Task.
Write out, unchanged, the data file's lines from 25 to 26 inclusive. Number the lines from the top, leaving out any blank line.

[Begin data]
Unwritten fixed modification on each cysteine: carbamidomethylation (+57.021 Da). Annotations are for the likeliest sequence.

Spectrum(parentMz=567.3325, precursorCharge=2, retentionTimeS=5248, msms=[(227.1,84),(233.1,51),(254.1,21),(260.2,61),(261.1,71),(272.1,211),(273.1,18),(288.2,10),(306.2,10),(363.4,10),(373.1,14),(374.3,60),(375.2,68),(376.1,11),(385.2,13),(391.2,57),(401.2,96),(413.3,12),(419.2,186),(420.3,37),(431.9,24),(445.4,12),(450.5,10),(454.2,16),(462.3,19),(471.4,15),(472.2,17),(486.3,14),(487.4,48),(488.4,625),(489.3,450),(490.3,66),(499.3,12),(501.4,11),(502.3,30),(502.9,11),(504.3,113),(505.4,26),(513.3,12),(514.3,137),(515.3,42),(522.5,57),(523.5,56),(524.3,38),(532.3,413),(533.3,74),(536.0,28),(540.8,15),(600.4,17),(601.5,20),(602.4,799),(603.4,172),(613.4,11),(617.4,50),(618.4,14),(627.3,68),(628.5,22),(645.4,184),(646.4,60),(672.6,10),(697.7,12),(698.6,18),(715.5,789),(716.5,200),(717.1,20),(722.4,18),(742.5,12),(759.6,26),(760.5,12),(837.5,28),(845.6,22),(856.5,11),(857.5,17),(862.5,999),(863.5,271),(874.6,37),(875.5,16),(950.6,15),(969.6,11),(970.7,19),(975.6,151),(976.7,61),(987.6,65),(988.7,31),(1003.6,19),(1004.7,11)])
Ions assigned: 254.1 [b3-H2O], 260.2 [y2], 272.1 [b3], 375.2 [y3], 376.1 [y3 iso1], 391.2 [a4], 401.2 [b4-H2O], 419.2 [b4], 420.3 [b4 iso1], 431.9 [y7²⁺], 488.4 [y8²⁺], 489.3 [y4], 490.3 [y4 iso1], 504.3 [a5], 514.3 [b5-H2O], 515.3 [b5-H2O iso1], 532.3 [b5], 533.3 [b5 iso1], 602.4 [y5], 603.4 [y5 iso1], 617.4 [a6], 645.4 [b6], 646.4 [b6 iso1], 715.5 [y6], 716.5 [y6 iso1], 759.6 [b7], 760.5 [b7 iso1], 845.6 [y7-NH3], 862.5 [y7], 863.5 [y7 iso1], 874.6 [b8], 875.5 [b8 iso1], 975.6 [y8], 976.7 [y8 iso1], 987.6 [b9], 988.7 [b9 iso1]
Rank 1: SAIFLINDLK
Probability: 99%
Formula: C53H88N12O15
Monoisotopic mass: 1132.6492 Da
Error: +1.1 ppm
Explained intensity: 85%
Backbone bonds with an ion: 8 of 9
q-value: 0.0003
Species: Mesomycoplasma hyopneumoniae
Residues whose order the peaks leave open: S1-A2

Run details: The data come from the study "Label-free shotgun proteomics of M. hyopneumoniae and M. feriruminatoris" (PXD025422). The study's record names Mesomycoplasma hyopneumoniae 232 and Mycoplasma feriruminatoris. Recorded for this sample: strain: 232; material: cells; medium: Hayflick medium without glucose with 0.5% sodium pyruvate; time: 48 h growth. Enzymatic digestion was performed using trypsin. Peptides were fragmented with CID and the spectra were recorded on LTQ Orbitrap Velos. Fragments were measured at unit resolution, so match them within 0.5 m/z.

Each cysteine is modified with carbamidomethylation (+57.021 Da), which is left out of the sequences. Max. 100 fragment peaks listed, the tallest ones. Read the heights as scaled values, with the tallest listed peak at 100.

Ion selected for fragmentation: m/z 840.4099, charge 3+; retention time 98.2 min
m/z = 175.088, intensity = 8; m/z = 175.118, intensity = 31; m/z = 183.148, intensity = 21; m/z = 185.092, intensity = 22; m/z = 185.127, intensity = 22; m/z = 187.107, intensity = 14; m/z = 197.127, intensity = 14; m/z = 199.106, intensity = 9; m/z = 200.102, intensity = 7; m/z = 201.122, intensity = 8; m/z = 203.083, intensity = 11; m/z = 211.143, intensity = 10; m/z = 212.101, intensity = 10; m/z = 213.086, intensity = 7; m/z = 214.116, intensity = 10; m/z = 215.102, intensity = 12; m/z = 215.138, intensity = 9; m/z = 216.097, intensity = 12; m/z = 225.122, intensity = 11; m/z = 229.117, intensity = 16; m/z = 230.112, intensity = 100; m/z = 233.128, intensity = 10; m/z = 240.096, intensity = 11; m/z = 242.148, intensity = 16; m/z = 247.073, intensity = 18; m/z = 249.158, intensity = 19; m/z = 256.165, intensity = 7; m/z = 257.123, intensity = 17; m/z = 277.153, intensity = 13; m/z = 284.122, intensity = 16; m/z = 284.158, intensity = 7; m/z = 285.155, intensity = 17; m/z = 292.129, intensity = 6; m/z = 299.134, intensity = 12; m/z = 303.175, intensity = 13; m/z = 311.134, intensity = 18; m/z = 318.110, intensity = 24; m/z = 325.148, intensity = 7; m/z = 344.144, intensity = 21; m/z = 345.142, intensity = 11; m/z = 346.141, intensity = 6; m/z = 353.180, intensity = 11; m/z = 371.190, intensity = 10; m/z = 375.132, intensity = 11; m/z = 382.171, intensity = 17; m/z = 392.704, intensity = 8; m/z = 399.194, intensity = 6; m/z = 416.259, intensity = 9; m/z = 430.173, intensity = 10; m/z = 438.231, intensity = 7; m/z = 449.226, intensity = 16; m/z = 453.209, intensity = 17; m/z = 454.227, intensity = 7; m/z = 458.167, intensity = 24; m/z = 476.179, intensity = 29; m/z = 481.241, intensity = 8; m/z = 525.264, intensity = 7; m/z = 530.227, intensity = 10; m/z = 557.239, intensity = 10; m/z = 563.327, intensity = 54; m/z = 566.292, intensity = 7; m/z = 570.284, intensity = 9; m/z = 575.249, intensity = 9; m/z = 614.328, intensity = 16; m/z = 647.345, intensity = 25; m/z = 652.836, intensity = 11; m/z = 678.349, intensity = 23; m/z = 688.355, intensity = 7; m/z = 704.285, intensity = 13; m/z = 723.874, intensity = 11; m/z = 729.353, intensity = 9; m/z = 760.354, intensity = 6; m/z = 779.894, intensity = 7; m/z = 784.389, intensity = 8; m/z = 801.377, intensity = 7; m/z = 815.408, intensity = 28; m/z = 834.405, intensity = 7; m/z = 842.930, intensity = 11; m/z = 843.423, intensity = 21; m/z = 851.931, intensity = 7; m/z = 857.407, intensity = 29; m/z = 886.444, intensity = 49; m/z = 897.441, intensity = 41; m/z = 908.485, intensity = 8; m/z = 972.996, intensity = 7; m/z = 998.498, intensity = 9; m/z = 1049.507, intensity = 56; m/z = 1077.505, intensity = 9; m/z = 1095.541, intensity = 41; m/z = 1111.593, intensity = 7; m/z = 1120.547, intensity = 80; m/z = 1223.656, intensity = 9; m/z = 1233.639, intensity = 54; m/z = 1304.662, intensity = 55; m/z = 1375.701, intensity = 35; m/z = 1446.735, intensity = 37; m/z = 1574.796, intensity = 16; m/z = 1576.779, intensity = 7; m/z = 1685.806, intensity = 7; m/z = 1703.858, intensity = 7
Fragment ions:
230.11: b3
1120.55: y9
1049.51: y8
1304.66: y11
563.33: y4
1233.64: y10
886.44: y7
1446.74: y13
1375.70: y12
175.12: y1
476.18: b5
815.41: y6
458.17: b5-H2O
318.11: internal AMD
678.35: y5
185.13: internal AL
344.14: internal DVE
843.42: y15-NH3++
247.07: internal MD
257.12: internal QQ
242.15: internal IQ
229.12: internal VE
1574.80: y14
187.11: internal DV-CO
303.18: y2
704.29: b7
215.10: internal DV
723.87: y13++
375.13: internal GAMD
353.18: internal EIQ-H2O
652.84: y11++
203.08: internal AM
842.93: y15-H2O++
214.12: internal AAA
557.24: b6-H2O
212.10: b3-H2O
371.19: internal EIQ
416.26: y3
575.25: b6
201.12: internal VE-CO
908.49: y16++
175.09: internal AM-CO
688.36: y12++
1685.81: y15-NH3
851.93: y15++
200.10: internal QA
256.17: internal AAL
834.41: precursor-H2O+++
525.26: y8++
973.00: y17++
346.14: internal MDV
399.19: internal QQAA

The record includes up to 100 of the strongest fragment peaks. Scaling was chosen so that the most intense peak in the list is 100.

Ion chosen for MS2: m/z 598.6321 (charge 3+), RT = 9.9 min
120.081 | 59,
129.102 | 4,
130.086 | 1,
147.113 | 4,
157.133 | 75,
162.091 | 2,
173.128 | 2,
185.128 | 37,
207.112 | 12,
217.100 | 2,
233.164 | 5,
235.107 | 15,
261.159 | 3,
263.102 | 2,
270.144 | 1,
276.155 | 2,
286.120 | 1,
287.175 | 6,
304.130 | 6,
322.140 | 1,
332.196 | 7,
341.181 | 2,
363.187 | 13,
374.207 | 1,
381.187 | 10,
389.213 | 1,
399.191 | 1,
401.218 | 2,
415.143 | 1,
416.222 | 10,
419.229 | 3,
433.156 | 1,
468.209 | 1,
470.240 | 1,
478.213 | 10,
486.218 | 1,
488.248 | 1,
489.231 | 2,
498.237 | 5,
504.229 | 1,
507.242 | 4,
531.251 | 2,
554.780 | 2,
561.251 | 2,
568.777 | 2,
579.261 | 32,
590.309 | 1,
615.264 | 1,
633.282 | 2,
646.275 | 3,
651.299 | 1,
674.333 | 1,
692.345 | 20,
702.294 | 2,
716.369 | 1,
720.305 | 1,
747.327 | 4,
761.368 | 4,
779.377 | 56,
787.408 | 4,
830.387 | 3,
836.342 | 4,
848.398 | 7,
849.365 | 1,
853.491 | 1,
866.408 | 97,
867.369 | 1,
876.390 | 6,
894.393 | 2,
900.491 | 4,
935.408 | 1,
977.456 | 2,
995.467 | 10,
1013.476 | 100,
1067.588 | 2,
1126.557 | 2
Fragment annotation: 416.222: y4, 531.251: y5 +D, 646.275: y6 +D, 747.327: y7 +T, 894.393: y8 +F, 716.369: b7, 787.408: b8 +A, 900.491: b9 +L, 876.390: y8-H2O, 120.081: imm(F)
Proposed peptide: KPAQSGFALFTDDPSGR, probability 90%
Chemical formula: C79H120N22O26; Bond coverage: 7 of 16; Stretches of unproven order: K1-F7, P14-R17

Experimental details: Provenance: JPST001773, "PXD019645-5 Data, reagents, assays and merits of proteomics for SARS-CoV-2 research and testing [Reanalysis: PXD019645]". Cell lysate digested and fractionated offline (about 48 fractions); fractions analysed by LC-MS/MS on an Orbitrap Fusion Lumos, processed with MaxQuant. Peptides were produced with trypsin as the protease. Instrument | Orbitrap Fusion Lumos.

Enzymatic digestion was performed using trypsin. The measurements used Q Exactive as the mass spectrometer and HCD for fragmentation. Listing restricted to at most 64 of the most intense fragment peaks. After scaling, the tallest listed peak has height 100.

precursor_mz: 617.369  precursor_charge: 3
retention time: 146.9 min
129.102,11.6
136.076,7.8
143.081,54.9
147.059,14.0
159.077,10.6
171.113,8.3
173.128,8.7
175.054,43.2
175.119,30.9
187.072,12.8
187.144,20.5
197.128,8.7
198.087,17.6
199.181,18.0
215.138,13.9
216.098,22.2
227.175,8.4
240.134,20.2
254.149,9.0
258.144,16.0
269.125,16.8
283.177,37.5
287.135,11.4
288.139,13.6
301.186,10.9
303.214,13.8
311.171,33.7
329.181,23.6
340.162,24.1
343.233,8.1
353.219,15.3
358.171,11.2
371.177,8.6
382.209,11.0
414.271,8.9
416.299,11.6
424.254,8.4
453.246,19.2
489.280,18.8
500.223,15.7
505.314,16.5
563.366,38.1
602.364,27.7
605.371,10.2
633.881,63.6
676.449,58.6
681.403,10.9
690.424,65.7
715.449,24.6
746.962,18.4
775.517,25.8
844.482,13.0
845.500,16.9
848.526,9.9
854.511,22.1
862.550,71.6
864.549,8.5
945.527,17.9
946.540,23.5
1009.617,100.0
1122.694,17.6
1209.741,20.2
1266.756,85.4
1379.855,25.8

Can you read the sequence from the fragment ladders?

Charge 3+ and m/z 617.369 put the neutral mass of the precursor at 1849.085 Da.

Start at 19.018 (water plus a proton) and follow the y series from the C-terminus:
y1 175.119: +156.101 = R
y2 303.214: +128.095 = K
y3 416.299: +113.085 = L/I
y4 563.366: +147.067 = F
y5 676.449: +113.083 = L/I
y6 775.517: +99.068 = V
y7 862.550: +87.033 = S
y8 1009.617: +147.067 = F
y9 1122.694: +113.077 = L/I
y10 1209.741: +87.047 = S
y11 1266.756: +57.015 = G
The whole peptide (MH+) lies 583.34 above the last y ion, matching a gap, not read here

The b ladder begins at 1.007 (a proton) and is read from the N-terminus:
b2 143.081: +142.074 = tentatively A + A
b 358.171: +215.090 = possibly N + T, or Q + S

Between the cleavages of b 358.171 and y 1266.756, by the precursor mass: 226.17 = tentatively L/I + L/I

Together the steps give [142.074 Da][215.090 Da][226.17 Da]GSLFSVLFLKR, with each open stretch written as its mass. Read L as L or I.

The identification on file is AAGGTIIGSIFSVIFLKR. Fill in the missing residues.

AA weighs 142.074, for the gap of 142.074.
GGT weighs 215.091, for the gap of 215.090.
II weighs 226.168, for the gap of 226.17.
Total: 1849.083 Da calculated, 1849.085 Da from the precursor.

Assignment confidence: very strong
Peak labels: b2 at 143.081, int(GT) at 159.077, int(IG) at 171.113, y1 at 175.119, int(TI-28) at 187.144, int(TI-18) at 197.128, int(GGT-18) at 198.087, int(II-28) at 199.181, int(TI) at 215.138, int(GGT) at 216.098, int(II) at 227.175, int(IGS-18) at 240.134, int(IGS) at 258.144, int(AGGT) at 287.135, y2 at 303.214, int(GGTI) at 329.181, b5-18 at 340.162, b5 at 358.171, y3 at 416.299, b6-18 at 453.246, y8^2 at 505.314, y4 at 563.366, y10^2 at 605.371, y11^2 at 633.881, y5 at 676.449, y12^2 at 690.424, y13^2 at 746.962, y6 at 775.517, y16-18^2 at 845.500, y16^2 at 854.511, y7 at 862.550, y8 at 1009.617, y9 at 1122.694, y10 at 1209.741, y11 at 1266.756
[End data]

886.44: y7
1446.74: y13